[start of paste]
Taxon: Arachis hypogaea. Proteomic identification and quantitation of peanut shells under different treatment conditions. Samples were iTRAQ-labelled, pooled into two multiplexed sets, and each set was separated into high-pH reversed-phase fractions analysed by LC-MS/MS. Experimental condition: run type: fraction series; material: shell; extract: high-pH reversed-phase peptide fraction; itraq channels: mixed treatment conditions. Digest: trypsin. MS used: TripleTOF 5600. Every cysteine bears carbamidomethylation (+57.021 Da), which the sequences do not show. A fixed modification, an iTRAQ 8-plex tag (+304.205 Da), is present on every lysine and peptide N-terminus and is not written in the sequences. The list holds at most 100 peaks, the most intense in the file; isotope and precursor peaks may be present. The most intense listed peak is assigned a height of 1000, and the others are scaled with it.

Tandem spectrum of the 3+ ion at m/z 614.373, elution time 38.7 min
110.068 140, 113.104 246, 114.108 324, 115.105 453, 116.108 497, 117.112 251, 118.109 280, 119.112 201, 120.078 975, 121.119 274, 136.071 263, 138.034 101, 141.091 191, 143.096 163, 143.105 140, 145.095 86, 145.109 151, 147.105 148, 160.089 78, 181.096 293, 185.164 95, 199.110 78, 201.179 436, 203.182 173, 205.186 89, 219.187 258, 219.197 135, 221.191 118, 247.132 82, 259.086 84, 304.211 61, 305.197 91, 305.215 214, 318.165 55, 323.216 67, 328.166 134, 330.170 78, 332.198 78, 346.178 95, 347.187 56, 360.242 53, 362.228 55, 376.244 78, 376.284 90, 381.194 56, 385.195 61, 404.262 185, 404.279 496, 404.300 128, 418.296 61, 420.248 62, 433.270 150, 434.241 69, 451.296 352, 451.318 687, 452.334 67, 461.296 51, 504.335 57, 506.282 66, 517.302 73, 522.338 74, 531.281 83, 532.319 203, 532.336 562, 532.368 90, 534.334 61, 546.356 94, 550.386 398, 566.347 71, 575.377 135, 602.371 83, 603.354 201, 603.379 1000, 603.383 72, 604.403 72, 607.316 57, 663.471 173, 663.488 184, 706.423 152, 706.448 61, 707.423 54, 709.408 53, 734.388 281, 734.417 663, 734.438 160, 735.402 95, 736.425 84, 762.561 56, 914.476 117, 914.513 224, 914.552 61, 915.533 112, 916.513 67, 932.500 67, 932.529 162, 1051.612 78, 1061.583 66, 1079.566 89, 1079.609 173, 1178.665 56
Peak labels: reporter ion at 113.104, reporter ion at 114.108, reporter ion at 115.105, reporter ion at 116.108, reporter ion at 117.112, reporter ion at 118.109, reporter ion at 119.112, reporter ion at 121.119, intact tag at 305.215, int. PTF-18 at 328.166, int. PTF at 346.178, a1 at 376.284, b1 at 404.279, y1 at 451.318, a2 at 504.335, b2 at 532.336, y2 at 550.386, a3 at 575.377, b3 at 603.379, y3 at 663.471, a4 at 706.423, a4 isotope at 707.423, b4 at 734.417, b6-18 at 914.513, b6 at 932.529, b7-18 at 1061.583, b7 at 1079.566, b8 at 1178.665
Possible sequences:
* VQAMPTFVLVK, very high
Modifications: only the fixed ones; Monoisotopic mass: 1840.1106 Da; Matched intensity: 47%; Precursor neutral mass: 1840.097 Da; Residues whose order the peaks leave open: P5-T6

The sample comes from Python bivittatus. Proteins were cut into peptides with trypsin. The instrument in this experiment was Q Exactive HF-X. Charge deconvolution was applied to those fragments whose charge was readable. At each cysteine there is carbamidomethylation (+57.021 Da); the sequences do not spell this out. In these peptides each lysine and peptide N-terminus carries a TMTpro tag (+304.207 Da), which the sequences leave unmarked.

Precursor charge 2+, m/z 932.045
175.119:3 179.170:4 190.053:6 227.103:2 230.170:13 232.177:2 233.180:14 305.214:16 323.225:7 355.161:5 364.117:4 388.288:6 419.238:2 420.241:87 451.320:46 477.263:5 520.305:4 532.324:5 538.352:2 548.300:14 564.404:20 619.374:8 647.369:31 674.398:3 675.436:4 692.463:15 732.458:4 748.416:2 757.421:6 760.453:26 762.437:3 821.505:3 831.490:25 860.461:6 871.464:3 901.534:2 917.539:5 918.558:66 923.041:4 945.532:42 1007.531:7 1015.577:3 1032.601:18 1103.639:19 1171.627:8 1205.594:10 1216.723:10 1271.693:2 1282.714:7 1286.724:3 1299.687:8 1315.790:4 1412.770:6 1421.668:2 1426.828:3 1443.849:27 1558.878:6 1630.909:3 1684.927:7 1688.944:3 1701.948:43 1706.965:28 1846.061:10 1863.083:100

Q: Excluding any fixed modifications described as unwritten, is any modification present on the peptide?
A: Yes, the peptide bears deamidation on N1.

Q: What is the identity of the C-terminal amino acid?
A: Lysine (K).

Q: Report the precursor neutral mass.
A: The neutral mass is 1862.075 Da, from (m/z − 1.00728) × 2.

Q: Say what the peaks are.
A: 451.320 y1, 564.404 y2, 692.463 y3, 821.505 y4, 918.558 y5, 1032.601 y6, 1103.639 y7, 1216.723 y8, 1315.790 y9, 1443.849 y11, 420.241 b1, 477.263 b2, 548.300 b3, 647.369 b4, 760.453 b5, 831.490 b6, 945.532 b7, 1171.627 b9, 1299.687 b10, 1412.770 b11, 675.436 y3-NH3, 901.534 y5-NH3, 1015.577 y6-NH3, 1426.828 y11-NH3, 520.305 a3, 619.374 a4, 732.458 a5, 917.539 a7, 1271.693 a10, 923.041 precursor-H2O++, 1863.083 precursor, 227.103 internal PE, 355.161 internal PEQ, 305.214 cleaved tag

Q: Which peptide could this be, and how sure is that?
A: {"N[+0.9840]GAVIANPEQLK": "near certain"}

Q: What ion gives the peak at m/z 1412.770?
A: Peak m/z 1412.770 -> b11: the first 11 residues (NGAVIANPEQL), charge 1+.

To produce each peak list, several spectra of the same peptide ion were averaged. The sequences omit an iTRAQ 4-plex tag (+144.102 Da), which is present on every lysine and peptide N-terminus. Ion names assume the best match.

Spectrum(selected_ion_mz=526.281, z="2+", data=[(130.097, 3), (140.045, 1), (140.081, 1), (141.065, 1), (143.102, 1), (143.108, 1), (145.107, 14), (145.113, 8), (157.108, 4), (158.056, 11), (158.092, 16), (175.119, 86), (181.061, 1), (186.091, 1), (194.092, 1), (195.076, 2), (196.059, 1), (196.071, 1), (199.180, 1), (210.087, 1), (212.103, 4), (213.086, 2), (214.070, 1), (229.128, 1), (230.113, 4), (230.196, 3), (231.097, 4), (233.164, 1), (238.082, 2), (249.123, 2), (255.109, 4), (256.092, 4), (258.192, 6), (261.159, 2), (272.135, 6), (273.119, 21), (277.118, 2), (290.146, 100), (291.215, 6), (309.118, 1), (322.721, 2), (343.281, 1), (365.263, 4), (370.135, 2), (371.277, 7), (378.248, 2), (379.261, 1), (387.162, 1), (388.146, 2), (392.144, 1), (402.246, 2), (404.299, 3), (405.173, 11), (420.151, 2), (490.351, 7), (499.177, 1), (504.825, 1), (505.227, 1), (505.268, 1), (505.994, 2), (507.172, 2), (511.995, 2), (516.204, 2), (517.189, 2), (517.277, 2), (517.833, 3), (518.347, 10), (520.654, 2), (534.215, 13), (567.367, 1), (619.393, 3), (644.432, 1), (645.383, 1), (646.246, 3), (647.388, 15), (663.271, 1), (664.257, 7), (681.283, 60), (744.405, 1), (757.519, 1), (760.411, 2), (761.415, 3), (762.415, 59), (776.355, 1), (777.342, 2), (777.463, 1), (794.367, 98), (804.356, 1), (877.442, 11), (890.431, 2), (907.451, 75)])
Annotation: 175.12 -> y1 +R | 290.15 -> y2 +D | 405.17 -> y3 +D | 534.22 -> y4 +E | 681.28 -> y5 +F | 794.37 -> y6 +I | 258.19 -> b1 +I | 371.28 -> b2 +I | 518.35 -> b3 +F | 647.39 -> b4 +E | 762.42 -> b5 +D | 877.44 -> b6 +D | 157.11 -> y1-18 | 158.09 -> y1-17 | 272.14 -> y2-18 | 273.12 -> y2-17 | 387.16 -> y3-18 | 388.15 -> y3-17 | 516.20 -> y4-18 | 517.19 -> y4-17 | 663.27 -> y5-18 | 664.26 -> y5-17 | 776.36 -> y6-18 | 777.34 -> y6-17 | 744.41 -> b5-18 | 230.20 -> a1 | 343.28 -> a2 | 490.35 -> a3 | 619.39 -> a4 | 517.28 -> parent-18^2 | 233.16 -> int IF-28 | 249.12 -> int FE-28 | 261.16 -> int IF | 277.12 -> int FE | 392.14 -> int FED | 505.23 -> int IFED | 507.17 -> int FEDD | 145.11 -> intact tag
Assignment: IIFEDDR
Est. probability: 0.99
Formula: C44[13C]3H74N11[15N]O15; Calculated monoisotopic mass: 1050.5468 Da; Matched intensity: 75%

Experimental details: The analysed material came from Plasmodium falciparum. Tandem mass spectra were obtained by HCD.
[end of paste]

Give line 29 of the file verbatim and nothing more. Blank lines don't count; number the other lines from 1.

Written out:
Experimental details: The analysed material came from Plasmodium falciparum. Tandem mass spectra were obtained by HCD.